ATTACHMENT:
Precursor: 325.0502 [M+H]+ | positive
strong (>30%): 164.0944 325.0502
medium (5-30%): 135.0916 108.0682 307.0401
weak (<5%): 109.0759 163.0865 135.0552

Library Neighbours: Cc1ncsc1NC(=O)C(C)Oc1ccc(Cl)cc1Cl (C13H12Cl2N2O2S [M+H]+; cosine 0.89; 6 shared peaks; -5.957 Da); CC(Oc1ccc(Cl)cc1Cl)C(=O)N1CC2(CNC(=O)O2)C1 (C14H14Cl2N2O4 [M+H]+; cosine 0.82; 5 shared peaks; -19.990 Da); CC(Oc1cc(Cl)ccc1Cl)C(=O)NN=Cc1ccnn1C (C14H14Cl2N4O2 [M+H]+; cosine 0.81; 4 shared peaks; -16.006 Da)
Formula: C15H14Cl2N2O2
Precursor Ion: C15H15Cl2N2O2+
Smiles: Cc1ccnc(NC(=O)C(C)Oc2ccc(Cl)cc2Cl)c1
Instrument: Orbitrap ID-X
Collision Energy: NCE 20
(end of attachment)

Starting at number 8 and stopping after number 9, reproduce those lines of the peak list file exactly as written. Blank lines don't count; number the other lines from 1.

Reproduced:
Smiles: Cc1ccnc(NC(=O)C(C)Oc2ccc(Cl)cc2Cl)c1
Instrument: Orbitrap ID-X